In the words of Chabot, “this isn't going to smash the asteroid, rather, a slight nudge. We're exhibiting asteroid deflection in this double asteroid system as it'll alter its route around the larger asteroid”.


DART is equipped with a camera, Draco, which will provide photos of both asteroids and assist the spacecraft in determining the best course for colliding with Dimorphos.

DART is likely to be smashed in the test, however, it is not going down without a last fight and that is placing an Italian-built cubesat over a week before the crash to send images of the impact including its aftermath to its soldiers on land. These will then go into another mission, Hera, investigating deep into the Didymos system added by the assessment of DART’s deflection.

Objectives of DART’s Mission

Demonstrate Dimorphos' kinetic impact.

Change Dimorphos' binary orbital period.

Measure Dimorphos' period change before and after impact using ground-based telescope observations.

Assess Dimorphos' reaction to the impact and the ejecta that ensue.

Will Humanity Find a Way Before Asteroids Do?

Firstly, the good news is that scientists are certain that no asteroids larger than 1km will reach earth for the next century, giving humanity the longest time frame to observe the movements of asteroids and come up with successful solutions.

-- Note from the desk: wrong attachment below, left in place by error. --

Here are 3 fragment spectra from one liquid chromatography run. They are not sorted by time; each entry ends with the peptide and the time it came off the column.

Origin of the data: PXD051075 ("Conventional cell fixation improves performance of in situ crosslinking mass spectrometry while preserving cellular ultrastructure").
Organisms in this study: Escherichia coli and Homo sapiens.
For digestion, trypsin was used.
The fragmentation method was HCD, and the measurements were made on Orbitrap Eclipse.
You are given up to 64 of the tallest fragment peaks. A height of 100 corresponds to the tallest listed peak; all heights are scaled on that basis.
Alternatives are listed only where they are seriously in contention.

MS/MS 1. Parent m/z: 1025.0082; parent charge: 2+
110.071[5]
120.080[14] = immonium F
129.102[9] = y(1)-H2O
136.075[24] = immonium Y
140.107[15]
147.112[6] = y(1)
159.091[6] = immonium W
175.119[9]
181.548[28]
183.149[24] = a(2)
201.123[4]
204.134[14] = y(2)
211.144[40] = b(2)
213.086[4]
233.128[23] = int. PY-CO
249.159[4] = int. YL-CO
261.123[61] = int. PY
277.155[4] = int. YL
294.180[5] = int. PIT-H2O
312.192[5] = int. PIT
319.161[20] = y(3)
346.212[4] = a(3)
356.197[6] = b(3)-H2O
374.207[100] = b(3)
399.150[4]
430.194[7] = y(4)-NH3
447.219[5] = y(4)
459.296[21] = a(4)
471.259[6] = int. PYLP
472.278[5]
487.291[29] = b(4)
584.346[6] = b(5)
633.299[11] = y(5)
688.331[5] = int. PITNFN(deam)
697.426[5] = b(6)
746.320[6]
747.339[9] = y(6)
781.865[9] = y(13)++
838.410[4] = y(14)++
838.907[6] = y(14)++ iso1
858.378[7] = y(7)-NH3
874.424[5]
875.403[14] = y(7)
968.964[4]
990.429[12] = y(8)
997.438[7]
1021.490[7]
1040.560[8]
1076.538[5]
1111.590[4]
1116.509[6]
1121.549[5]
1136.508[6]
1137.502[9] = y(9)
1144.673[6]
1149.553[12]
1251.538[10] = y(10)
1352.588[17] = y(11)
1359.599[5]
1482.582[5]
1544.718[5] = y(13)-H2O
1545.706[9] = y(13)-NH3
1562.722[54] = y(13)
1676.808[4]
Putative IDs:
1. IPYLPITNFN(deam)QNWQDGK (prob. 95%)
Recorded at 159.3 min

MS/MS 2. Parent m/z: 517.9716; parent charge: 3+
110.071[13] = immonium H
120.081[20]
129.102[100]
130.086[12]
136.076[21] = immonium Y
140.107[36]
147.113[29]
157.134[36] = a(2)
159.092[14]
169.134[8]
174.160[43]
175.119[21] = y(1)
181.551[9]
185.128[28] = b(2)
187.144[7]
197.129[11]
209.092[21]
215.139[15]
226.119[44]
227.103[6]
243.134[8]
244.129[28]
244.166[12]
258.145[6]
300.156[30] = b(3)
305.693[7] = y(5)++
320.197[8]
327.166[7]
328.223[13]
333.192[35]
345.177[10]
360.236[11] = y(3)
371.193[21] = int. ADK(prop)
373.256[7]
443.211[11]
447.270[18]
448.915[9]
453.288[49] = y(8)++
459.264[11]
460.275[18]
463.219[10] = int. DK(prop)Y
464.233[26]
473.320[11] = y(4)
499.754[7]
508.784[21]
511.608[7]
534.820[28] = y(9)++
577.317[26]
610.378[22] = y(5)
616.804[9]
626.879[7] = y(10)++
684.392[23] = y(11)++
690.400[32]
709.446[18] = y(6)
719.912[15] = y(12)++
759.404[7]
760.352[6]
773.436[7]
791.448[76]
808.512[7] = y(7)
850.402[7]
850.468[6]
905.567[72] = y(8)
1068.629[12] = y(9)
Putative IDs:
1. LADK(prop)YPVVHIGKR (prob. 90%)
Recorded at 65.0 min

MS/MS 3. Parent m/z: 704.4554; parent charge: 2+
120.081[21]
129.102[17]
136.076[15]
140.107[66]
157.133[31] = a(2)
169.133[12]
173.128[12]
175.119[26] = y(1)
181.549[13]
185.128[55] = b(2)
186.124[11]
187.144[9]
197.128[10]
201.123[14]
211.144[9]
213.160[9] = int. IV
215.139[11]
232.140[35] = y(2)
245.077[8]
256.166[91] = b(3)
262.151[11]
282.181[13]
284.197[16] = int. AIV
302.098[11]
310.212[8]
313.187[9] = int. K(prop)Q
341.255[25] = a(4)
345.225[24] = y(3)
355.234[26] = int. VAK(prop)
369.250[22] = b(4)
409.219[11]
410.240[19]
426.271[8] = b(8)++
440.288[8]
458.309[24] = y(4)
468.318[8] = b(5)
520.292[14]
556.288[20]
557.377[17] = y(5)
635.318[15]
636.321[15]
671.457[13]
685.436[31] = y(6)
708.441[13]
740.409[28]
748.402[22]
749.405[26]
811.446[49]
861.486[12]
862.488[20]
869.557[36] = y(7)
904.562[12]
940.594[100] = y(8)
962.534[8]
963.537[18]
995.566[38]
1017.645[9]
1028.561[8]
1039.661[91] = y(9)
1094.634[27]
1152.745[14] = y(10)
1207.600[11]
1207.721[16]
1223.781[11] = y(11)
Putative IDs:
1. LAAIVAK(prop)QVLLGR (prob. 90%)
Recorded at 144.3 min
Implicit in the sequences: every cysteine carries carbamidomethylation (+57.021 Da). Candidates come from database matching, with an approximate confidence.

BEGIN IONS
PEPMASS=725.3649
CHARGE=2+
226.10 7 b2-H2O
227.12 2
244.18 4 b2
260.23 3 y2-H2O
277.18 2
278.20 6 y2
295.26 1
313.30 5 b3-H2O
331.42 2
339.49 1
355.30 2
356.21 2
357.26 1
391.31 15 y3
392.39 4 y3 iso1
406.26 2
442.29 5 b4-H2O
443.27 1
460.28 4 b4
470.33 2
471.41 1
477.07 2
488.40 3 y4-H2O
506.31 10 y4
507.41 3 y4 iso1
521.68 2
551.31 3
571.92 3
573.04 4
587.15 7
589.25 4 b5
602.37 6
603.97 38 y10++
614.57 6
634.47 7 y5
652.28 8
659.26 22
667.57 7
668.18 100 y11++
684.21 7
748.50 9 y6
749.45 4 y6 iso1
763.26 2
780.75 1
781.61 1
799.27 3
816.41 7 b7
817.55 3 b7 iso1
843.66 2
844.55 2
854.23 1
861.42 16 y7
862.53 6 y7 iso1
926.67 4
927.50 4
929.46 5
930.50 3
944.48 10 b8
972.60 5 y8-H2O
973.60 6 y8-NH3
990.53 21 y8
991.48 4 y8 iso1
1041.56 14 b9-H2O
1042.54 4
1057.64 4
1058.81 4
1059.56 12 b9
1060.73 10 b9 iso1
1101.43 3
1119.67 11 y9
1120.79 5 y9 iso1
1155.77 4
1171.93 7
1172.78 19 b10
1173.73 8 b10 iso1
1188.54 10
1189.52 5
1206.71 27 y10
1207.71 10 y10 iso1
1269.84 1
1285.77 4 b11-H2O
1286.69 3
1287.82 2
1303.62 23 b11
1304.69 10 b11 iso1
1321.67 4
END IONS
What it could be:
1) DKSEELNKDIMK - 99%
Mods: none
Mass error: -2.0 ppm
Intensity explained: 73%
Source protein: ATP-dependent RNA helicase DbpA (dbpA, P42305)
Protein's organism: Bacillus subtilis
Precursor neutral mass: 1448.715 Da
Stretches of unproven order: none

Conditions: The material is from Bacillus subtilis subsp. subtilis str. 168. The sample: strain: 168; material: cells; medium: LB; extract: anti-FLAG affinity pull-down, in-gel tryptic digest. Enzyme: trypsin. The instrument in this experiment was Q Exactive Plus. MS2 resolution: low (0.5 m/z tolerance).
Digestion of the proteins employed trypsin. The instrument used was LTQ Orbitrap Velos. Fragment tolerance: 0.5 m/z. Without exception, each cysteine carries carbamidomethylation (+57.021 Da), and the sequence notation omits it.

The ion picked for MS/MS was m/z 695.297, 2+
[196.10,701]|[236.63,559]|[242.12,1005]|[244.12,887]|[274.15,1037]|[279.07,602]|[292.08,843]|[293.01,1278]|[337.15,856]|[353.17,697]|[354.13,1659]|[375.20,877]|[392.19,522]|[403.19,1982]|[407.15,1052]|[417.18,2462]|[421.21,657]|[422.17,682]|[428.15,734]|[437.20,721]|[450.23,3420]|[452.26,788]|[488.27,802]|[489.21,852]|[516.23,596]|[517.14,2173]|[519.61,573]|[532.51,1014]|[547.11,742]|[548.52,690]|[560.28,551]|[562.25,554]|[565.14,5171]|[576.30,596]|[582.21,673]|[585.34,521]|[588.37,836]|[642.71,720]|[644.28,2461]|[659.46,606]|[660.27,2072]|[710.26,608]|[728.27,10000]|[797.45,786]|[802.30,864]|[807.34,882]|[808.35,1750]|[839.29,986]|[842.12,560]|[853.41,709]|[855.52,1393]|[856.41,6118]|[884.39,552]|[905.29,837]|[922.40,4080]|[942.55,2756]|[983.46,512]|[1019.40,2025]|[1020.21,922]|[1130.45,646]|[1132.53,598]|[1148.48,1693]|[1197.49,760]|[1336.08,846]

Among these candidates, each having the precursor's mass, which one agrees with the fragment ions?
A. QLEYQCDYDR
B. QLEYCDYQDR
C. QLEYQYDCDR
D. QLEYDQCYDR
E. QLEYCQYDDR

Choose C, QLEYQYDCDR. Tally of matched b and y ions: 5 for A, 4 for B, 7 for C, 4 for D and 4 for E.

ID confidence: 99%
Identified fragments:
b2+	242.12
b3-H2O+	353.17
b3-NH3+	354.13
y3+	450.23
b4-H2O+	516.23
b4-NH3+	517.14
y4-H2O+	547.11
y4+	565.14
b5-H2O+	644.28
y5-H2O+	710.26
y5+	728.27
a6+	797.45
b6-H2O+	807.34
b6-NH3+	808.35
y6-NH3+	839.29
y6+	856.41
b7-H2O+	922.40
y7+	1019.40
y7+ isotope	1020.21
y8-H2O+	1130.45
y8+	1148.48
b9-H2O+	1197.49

What's more, even among much smaller asteroids, those larger than 140 metres, there are no known objects with a considerable likelihood of colliding with Earth within the next 100 years.

However, the bad news is that just 40 percent are seen to be lurking in space and what’s even worse is that asteroids as tiny as 140 metres can cause severe damage to cities or towns.

Humanity's ability to detect asteroids before they collide with the planet is still in its early stages, in part due to physics' limitations like the ability to survey asteroids in the dark of space in the earth’s solar system. As it is based on the asteroid’s light reflecting towards the planet, which is dependent on the direction of their approach relative to the sun and the phase of the moon.

Light applies even in the case of DART, as the binary is incredibly tiny that it appears as a single point of light to even the most powerful telescopes. But, as it passes in front of Didymos, Dimorphos blocks some of Didymos' reflected light, and when the smaller object passes behind its larger companion, the opposite occurs.

"We can detect the frequency of those dimmings”, Dart research head Andy Rivkin noted, adding, that they Dimorphos orbits Didymos for 11 hours, 55 minutes.

This timescale allows for far less flexibility than the five years between NASA's approval of the DART mission and its planned rendezvous with Dimorphos next year.

However, astronomers hope and anticipate that new technologies and monitoring systems will improve humanity’s ability to make these predictions in the future, giving humans more time, and the DART mission is just the first step in demonstrating that there is something humans can do knowing that something bad is approaching.